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F1_eng wrote:I think people are missing the most important factor, the fact that the tyres have to transmit these forces in to the road.

It's almost irrelevant what the brakes can do, all they need to be able to do is lock the wheels, which they certainly can do. I can tell you that theoreticaly it's impossible to achive a deceleration in Gs due to braking higher than the friction co-efficient on the tyre.

And the spreadsheet thing a while ago is a very bad attempt in my oppinion. There's no requirement to bring energy in to the equations.
I recall Claude Rouelle saying in a seminar a few years ago that at top speed, there is sufficient downforce and therefore grip available on the tyres that the drivers can't actually push hard enough on the brake pedal to lock the brakes. I've never actually had this confirmed by anyone since so I'm still dubious at this claim. But... if its true then 'more powerful' brakes would help the driver produce more of a braking torque during high speed braking.

Tim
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F1_eng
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Re: acceleration of f1 car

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Derrive the formula for maximum braking effort due to load transfer, you will see it's not possible to deccelerate quicker. Ofcourse massive drag loads COULD cause an exception to the law.
I'm sure there will be a nice derrivation in Milliken.

It's also good to remember that the effective Mu of the tyre decreases as downforce increases.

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Re: acceleration of f1 car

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Tim.Wright wrote:
F1_eng wrote:I think people are missing the most important factor, the fact that the tyres have to transmit these forces in to the road.

It's almost irrelevant what the brakes can do, all they need to be able to do is lock the wheels, which they certainly can do. I can tell you that theoreticaly it's impossible to achive a deceleration in Gs due to braking higher than the friction co-efficient on the tyre.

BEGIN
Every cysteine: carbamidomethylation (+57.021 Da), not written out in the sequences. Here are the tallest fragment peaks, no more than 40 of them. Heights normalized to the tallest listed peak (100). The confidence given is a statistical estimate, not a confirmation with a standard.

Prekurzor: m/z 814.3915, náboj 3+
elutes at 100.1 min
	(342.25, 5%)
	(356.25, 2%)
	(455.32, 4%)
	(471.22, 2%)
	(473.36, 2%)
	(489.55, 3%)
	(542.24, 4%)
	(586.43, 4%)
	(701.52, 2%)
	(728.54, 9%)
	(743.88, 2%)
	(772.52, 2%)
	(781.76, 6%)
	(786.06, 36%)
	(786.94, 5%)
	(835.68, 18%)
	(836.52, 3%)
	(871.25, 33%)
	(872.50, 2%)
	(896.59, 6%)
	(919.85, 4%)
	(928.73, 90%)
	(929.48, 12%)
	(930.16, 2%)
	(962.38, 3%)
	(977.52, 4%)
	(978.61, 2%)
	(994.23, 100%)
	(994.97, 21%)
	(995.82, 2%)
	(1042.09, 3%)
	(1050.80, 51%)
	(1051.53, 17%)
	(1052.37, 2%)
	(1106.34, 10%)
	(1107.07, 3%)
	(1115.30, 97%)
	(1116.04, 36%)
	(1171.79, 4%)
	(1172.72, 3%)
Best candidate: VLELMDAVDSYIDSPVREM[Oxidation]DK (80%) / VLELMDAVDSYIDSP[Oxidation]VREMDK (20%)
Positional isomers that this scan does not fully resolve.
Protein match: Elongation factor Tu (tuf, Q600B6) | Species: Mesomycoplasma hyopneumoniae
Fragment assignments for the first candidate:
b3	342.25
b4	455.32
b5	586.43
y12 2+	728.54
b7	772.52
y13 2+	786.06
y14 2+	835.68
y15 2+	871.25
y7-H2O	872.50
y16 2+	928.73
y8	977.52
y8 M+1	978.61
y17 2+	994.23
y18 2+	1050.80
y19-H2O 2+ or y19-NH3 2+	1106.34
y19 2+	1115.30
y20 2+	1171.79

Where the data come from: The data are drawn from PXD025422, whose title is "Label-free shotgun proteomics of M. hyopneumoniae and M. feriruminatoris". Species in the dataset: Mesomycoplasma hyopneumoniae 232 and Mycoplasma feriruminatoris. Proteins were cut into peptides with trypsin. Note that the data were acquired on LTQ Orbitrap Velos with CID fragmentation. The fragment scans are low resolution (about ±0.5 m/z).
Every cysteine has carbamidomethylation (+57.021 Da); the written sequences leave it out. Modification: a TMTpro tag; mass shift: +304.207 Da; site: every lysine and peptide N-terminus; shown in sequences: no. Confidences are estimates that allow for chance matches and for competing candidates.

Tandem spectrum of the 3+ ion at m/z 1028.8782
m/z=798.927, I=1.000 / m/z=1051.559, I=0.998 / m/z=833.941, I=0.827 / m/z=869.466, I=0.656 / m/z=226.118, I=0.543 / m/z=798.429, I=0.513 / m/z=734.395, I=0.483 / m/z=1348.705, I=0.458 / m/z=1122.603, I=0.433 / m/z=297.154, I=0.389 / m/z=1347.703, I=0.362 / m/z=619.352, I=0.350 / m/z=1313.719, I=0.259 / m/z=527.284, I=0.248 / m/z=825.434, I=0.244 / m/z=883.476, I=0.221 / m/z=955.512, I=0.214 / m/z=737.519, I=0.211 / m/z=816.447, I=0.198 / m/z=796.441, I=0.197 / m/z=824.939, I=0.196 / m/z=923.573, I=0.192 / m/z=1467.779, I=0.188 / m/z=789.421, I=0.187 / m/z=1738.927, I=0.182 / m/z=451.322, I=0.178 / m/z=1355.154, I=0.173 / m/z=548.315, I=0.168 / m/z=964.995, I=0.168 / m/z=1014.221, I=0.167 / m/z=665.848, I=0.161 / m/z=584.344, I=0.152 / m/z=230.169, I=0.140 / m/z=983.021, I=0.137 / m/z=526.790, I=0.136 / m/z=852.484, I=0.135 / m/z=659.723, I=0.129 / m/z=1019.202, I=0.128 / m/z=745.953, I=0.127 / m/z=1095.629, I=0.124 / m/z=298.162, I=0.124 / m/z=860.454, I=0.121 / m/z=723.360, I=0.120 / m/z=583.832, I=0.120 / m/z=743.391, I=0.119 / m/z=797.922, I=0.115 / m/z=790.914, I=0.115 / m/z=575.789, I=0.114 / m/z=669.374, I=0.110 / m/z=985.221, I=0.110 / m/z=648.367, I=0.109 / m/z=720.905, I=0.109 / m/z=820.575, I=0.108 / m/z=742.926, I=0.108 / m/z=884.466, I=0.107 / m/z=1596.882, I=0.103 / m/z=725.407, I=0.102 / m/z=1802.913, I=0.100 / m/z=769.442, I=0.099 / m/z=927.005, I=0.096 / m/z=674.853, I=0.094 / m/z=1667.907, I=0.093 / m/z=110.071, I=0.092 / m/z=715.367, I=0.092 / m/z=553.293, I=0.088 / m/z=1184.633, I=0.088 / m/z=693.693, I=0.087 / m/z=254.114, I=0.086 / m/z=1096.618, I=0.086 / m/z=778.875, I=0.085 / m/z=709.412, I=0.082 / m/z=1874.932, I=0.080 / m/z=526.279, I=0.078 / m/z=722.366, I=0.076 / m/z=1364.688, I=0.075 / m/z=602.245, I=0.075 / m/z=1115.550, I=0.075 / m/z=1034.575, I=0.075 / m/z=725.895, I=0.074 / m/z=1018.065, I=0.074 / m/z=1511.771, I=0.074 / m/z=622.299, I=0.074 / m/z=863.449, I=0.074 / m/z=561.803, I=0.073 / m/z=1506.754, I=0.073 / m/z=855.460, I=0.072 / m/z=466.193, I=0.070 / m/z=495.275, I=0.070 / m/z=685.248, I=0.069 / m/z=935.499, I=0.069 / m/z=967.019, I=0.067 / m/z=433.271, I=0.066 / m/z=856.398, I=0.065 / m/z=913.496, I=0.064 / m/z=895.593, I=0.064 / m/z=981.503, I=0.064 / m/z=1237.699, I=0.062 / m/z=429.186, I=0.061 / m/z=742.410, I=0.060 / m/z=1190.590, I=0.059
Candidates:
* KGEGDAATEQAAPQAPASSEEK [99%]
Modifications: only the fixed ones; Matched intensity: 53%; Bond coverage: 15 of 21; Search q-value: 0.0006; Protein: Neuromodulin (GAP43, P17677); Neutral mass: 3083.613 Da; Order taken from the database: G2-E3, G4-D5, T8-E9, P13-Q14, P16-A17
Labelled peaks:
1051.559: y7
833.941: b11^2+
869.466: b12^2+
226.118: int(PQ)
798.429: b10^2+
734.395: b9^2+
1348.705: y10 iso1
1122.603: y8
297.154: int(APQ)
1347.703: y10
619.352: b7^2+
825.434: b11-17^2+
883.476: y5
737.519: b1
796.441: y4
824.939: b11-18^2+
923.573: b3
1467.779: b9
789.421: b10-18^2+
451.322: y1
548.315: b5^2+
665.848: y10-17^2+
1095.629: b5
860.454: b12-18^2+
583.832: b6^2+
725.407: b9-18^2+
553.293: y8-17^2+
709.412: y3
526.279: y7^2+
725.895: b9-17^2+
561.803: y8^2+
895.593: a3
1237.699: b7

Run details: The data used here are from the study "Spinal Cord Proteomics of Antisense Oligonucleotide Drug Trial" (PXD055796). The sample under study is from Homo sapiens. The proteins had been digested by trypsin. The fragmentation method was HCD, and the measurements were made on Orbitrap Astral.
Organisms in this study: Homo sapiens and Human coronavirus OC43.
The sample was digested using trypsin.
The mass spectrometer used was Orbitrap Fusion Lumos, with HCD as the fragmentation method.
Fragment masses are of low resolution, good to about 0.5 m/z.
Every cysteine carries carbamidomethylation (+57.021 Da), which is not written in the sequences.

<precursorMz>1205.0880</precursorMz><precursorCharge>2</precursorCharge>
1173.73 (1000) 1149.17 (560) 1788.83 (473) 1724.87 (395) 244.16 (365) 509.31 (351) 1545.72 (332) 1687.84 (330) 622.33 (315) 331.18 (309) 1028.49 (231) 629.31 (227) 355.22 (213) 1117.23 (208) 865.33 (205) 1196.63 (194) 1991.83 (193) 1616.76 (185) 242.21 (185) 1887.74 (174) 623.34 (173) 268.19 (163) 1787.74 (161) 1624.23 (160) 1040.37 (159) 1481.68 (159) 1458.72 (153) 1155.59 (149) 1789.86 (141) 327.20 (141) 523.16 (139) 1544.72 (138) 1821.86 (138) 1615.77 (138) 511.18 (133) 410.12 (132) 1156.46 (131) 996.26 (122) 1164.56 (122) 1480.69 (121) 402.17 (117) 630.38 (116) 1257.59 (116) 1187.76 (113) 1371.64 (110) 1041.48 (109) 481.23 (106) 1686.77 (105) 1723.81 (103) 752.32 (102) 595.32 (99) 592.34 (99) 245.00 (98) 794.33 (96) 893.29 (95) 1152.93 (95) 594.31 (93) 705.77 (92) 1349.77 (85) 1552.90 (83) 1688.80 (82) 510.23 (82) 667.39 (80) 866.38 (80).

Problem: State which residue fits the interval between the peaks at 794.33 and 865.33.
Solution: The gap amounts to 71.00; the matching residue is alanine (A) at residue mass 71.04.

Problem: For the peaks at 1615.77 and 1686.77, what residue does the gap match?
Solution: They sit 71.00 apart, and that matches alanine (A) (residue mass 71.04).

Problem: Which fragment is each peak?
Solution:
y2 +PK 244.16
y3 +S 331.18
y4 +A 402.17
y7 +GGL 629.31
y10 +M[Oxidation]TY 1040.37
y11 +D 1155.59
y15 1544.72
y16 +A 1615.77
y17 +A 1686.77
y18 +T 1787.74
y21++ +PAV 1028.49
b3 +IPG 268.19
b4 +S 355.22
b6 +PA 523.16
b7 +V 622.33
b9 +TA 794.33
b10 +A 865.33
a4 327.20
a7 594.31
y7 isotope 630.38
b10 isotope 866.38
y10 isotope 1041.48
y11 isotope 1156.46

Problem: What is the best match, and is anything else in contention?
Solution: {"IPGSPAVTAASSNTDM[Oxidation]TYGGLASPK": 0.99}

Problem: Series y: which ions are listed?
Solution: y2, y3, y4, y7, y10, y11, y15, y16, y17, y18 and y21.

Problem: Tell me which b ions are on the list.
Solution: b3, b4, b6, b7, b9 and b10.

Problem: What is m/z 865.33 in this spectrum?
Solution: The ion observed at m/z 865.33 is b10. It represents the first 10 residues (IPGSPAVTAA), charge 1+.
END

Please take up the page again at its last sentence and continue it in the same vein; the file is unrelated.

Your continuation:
And the spreadsheet thing a while ago is a very bad attempt in my oppinion. There's no requirement to bring energy in to the equations.
I recall Claude Rouelle saying in a seminar a few years ago that at top speed, there is sufficient downforce and therefore grip available on the tyres that the drivers can't actually push hard enough on the brake pedal to lock the brakes. I've never actually had this confirmed by anyone since so I'm still dubious at this claim. But... if its true then 'more powerful' brakes would help the driver produce more of a braking torque during high speed braking.

Tim
The braking capacity would be reduced non linearly as the speed drops too.
For Sure!!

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Re: acceleration of f1 car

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F1_eng wrote:I think people are missing the most important factor, the fact that the tyres have to transmit these forces in to the road.
...
And the spreadsheet thing a while ago is a very bad attempt in my oppinion. There's no requirement to bring energy in to the equations.
Ciro's spreadsheet was indeed flawed, but that was because his failure to properly appreciate the energy needed